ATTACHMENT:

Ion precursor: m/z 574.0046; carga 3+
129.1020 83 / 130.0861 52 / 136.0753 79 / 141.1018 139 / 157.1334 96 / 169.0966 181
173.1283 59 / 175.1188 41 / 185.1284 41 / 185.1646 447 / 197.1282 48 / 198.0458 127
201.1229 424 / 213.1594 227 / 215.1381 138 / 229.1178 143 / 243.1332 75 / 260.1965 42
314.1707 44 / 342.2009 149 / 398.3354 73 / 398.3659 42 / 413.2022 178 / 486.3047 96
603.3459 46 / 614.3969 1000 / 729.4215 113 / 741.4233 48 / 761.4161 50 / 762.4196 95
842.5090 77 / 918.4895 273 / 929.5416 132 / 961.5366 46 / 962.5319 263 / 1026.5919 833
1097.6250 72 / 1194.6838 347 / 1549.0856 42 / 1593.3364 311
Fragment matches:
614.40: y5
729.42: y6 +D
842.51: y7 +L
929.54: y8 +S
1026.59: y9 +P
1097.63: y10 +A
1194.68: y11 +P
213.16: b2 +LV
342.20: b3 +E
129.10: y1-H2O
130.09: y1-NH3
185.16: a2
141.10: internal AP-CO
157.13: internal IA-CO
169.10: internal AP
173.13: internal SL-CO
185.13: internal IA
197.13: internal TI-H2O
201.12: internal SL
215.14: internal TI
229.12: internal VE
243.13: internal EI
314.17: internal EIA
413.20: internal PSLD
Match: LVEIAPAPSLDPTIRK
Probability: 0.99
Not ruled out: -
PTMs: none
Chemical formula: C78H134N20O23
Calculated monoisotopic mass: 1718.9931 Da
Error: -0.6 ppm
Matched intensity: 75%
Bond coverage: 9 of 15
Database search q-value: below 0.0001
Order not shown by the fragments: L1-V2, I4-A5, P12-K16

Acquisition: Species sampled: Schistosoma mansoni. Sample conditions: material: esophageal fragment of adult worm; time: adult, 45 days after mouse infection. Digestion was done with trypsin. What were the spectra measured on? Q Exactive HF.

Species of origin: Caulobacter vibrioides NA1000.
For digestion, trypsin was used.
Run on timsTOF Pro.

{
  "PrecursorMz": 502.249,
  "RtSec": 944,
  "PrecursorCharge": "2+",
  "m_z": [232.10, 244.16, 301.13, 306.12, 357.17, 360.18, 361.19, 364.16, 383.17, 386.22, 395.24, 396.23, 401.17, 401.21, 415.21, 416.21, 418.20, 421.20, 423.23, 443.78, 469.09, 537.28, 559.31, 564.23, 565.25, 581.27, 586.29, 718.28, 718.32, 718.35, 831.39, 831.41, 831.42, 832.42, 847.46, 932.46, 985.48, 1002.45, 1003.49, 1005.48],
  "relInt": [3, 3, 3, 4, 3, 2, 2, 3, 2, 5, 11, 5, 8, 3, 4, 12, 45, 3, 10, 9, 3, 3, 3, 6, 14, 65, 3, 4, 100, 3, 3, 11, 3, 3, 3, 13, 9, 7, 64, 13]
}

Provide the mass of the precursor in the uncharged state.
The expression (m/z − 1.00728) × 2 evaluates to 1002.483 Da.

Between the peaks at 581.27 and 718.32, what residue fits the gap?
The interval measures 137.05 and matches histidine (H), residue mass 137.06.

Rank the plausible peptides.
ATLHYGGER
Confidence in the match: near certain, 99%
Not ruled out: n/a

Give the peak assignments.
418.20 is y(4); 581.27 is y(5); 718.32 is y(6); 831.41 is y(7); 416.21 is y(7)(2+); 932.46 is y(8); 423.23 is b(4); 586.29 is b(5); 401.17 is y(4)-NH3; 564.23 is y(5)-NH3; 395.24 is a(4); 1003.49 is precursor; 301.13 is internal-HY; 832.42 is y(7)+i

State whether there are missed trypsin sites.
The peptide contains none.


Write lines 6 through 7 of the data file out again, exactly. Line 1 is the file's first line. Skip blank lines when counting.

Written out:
603.3459 46 / 614.3969 1000 / 729.4215 113 / 741.4233 48 / 761.4161 50 / 762.4196 95
842.5090 77 / 918.4895 273 / 929.5416 132 / 961.5366 46 / 962.5319 263 / 1026.5919 833